DeLoss Dodds: Rick Barnes changing culture of basketball program, recruiting more guys that will stick around longer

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Texas head coach Rick Barnes is trying to change the culture of the Longhorns basketball program, recruiting more players that will play through their senior years, relying less on players that will leave early like Myck Kabongo or transfer like Sheldon McClellan.

Photo Credit: Lawrence Peart | Daily Texan Staff

Rick Barnes has made a habit of losing players before they graduate. It’s a habit that, with a change to his recruiting philosophy, he’s hoping to break.

Sophomore point guard Myck Kabongo declaring for the NBA draft was not surprising. Fellow sophomores Sheldon McClellan and Jaylen Bond electing to transfer was.

But Barnes is counting on guys like Demarcus Holland, Connor Lammert and Ioannis Papapetro — all freshmen last season — to not pursue a professional career before their senior years and help the Longhorns make a deep NCAA tournament run soon.

For the first time during Barnes’ 15-year tenure at Texas, he didn’t take the Longhorns to the Big Dance. With Kabongo suspended for 23 games, Texas couldn’t produce a NCAA tournament-worthy resume. Instead, the Longhorns finished this year at 16-18 following a CBI first-round loss to Houston.

“Making the change is painful, but the result of the change is going to be stability,” men’s athletics director DeLoss Dodds told The Daily Texan in February. “The one-and-done, if you have a couple on your squad, that’s fine. But I think to build a squad around that is not good. You’ve got to get kids that want to be at Texas. You’ve got to kids that want a degree, kids that want to get better every year.”

Like Tristan Thompson, Cory Joseph, Jordan Hamilton and Avery Bradley, Kabongo was a five-star prospect coming out of high school, according to rivals.com, before leaving Texas early. Kentucky, with Anthony Davis and Michael Kidd-Gilchrist, the top two picks in last year’s NBA draft, won a national title before losing all five starters and falling to Robert Morris in the first round of the NIT this past season.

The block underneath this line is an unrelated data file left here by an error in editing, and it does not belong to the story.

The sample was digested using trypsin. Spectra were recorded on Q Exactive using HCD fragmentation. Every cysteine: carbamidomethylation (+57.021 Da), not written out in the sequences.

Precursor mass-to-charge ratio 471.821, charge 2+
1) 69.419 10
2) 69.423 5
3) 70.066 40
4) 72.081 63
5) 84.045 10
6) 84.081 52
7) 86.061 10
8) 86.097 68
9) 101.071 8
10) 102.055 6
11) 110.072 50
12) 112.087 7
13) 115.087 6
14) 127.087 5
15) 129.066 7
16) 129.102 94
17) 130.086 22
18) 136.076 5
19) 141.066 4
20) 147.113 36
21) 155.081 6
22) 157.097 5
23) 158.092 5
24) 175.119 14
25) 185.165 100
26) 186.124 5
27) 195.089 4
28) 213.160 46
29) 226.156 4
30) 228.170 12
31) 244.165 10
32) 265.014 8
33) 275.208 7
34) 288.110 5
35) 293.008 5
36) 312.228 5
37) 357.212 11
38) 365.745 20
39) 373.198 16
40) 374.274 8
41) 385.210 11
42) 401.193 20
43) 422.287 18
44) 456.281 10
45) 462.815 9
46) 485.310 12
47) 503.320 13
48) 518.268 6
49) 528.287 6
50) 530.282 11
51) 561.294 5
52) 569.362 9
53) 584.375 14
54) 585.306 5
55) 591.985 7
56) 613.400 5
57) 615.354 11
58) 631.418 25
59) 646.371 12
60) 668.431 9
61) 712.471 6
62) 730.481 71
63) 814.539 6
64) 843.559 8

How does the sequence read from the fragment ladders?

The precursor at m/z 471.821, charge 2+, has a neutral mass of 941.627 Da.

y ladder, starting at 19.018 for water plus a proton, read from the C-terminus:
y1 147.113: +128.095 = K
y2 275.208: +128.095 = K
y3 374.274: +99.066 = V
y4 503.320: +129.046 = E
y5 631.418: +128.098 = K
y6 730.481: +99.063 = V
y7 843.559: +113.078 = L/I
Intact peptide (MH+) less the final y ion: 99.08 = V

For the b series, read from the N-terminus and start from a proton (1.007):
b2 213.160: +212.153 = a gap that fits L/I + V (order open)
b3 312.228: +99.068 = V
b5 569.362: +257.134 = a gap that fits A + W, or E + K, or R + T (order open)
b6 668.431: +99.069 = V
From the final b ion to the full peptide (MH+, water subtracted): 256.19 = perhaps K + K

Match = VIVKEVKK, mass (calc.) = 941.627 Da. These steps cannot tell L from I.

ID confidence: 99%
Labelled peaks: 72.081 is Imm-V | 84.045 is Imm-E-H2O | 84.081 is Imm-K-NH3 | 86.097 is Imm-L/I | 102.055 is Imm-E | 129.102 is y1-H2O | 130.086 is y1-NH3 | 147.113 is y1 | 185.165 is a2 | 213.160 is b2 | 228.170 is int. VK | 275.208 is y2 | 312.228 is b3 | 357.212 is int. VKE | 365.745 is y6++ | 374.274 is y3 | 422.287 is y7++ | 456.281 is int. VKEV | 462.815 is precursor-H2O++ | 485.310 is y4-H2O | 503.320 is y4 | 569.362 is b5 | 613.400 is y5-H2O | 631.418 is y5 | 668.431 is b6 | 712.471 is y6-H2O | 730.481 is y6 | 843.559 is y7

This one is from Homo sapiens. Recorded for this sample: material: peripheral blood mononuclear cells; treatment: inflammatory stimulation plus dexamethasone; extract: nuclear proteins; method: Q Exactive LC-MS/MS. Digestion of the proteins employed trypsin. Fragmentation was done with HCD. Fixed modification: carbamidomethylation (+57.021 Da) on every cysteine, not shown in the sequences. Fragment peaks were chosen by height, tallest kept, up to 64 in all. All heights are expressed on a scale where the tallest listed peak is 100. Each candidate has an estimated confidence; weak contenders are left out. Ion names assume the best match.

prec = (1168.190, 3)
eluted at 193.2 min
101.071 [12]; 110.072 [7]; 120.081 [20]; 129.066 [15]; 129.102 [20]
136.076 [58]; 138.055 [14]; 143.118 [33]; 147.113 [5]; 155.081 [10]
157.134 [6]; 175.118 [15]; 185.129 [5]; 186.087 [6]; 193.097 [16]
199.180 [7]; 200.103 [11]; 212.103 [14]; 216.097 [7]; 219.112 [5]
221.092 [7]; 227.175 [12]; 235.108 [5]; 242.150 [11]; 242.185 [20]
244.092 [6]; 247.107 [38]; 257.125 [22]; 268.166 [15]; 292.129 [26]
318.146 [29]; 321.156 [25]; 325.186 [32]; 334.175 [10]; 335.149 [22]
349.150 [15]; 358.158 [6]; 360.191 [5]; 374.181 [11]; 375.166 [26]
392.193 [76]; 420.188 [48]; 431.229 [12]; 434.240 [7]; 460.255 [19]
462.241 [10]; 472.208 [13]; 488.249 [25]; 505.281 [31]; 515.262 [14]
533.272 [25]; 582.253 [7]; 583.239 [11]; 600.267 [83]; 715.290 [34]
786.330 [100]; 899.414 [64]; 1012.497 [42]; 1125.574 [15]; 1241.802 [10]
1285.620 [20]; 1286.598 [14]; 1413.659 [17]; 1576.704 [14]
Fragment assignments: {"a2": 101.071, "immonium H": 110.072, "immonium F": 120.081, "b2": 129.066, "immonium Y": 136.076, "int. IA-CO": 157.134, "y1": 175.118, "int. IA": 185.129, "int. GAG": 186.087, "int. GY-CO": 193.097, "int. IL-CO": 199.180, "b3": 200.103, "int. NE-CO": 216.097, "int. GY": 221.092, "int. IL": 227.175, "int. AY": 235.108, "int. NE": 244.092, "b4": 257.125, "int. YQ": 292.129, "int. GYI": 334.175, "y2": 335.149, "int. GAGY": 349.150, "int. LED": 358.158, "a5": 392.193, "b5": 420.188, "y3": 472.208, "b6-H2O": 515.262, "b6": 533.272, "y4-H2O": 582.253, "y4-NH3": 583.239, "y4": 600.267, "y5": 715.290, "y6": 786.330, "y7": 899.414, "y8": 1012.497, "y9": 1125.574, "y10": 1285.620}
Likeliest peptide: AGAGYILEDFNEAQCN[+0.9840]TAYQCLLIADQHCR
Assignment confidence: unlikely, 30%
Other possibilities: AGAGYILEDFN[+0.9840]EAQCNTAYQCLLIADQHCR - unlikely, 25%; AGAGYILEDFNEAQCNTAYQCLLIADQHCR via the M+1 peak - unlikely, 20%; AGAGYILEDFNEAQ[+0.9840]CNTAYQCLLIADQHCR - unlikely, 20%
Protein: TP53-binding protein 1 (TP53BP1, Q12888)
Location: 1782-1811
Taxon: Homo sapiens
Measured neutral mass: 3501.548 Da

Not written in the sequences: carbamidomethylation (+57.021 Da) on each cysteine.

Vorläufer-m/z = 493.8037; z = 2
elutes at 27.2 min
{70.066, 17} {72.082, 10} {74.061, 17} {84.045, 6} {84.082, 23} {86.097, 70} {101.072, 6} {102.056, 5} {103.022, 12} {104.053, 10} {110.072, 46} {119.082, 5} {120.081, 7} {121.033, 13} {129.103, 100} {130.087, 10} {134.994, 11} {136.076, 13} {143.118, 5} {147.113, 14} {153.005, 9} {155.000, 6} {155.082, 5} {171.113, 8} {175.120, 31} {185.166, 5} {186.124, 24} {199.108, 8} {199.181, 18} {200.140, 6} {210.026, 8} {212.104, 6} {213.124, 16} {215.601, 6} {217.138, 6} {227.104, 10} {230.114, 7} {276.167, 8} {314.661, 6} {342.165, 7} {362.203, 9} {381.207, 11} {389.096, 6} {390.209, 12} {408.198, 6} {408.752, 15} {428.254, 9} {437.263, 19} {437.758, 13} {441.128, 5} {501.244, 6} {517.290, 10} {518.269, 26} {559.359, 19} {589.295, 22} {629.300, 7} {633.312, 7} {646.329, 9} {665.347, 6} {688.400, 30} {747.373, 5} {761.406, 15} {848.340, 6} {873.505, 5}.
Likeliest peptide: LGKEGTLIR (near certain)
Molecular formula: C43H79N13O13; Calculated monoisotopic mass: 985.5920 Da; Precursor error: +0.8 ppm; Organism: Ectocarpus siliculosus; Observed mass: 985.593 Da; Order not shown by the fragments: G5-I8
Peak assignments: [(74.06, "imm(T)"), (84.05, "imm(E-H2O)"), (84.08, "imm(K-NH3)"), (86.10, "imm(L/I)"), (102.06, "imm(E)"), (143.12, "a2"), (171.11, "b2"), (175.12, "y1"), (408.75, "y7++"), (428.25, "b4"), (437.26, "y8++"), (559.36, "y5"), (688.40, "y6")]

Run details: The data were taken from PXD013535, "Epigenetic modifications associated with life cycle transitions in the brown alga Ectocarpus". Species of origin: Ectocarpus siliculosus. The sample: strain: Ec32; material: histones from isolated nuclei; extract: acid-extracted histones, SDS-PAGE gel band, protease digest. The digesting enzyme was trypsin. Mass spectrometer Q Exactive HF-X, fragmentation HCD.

“You can be really successful like Kentucky was,” Dodds said. “They had five freshmen. That worked for them … But if I were doing that, I wouldn’t feel good about that. I wouldn’t feel good for the university. I wouldn’t feel good for the kids. I wouldn’t feel good for the fans that just barely get to know them before they’re gone.”

Texas signed Demarcus Croaker, Kendal Yancy and Isaiah Taylor, decent guards but not blue-chip prospects, to play next year while missing on in-state five-star prospects Julius Randle, Andrew Harrison and Aaron Harrison. But if Dodds had his way, Barnes would model his program after another perennial contender.

“I like the way [Michigan State head coach Tom] Izzo does it,” Dodds said. “He builds the team and they’re there and he gets them tough. You do not want to play Michigan State.”

Another change Dodds would like to see is college basketball adopting college baseball’s rule of allowing a player to turn pro right out of high school but, if he decides to go to college, mandating that he stay there for three years.

“I like the baseball rule,” Dodds said. “The players association in the NBA caused the rule to be the way it is now. It’s not the players that want the rule. It’s the agents that want the rule. It’s the agents that tell the players how to do their votes. And the agents want one-and-done. The owners probably prefer the baseball rule but it’s a negotiation between agents and the owners.”

Until then, Barnes, with the support of Dodds, will continue recruiting more guys that aren’t done until they’ve been at Texas four years and do his best to limit the early departures, all in an effort to limit the kinds of seasons like the Longhorns had this year.